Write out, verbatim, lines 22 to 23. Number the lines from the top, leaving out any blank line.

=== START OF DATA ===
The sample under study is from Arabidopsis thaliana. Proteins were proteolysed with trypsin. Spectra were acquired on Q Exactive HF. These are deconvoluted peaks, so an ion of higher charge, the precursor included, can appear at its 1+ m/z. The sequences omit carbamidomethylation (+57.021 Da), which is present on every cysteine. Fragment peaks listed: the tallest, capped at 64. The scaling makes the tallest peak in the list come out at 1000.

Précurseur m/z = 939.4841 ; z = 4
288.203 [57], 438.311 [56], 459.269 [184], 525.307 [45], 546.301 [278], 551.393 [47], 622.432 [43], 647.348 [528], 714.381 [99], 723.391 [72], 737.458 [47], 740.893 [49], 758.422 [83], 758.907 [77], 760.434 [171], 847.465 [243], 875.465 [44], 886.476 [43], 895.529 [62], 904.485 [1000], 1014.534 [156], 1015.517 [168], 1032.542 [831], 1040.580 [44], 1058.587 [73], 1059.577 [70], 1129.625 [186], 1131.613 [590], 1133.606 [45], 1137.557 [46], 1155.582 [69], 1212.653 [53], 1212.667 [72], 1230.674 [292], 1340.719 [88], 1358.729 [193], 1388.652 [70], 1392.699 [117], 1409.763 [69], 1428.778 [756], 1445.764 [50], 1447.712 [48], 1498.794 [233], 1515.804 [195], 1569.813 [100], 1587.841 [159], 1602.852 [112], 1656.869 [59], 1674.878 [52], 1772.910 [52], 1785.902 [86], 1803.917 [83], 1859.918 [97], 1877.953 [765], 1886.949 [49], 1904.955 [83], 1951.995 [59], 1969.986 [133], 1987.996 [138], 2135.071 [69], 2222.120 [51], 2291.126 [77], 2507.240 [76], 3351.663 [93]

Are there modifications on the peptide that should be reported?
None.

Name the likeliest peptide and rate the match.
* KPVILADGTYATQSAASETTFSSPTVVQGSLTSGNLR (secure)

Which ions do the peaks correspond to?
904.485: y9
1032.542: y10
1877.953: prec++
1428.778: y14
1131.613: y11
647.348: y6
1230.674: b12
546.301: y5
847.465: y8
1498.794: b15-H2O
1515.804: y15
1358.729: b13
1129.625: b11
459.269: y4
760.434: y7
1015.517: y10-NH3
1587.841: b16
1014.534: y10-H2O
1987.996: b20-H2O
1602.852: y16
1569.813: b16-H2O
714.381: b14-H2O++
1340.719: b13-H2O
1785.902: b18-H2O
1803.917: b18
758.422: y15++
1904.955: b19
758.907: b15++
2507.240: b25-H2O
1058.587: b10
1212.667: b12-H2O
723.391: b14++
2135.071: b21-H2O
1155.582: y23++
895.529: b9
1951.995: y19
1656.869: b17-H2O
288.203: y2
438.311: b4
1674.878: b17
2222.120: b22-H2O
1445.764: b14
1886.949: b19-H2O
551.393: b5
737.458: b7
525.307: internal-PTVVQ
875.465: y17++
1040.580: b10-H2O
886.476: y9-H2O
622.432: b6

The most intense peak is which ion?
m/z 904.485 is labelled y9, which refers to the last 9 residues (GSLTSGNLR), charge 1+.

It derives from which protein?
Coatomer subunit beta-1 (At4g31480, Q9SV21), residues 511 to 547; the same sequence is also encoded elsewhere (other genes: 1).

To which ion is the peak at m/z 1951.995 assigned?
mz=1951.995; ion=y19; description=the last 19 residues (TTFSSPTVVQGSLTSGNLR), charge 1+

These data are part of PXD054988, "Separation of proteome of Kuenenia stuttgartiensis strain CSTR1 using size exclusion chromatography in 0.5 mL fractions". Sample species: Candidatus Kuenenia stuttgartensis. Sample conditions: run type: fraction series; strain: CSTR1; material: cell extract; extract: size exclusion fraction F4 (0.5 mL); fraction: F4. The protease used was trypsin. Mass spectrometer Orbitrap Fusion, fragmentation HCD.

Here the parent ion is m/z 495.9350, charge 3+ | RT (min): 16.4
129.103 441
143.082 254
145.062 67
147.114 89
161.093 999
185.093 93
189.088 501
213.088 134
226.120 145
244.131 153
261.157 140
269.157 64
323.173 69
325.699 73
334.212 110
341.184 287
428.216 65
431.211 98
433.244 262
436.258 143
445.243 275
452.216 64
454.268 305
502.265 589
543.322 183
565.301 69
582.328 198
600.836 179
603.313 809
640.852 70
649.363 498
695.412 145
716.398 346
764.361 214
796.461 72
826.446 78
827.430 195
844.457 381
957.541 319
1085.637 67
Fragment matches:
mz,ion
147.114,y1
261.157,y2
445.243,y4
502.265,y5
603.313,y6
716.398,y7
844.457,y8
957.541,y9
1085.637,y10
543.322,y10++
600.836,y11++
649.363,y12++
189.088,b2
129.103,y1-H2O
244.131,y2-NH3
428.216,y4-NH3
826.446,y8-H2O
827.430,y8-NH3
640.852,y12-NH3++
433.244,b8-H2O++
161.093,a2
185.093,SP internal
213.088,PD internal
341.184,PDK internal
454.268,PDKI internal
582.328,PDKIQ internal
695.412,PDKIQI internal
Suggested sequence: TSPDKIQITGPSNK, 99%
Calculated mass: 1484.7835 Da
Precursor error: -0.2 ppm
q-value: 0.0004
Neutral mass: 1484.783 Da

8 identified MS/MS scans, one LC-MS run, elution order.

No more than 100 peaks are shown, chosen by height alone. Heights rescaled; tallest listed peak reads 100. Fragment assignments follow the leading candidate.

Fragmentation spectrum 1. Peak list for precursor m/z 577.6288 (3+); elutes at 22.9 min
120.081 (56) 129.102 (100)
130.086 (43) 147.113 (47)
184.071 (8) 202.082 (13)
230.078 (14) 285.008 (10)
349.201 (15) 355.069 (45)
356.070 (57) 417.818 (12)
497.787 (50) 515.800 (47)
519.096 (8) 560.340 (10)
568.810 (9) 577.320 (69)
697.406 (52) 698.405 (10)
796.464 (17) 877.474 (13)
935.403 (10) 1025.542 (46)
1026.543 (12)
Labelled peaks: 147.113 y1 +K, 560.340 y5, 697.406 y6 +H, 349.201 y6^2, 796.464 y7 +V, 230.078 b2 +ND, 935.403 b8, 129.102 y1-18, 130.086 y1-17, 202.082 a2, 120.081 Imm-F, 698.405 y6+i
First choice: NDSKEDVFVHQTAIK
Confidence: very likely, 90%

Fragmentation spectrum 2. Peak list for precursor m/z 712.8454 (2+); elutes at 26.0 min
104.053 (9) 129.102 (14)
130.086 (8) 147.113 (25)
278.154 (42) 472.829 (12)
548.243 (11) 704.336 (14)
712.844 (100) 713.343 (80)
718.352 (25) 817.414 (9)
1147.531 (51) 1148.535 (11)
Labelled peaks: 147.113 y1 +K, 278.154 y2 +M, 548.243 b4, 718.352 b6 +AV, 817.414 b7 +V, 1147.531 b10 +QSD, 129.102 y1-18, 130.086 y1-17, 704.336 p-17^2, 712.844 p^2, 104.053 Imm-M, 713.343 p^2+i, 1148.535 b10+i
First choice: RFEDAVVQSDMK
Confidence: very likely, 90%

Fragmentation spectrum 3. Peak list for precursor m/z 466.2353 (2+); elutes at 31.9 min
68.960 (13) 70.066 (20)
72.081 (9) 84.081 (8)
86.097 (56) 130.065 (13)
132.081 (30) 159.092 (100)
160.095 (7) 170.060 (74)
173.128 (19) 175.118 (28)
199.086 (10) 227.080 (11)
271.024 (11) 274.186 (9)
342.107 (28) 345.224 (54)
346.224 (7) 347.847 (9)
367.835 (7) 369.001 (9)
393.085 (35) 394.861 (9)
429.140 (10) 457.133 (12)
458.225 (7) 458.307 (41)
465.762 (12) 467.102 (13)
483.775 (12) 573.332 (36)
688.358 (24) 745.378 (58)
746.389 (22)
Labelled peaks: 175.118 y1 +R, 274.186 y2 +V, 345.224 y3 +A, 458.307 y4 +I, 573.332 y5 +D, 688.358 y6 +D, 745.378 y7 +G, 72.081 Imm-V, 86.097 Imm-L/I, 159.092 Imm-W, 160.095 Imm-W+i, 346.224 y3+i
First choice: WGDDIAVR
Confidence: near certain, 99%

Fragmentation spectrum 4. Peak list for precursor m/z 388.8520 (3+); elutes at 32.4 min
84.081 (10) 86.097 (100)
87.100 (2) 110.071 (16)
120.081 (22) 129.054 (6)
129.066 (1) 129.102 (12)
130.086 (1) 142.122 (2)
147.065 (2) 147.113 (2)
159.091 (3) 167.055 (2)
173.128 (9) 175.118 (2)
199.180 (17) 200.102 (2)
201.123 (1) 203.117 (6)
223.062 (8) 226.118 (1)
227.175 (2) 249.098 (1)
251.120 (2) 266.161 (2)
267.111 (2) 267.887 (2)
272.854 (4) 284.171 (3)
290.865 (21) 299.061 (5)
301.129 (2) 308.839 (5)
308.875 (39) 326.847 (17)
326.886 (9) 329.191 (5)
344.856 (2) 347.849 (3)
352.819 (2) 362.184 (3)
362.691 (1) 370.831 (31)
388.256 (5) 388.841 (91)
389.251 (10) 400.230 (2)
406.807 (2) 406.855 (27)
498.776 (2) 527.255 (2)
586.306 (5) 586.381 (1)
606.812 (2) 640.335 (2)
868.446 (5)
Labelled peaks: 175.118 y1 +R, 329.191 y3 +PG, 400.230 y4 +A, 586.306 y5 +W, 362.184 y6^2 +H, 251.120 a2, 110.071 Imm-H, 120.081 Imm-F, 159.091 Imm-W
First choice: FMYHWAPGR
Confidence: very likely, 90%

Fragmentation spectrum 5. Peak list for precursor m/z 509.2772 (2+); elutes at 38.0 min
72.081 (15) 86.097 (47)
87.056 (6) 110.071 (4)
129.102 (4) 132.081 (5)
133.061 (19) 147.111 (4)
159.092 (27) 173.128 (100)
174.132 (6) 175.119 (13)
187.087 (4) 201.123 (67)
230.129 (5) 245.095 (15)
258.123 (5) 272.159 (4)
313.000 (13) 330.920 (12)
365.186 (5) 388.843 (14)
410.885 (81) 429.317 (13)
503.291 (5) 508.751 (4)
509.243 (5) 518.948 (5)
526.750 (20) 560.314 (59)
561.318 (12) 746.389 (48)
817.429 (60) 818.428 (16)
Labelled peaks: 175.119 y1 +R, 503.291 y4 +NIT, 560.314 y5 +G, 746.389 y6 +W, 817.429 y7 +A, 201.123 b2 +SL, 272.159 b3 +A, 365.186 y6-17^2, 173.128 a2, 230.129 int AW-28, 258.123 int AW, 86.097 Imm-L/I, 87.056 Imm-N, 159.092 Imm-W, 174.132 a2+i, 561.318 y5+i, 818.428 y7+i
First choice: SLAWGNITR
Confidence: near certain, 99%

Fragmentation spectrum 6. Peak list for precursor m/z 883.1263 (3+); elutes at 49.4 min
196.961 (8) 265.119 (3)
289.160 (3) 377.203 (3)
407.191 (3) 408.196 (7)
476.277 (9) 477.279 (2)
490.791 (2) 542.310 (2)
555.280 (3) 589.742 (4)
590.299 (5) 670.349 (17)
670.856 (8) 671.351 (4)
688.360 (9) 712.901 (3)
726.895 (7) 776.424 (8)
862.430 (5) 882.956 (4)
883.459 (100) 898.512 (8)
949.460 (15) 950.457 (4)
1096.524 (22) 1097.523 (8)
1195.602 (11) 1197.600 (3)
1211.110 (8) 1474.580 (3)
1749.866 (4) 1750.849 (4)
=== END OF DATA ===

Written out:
459.269: y4
760.434: y7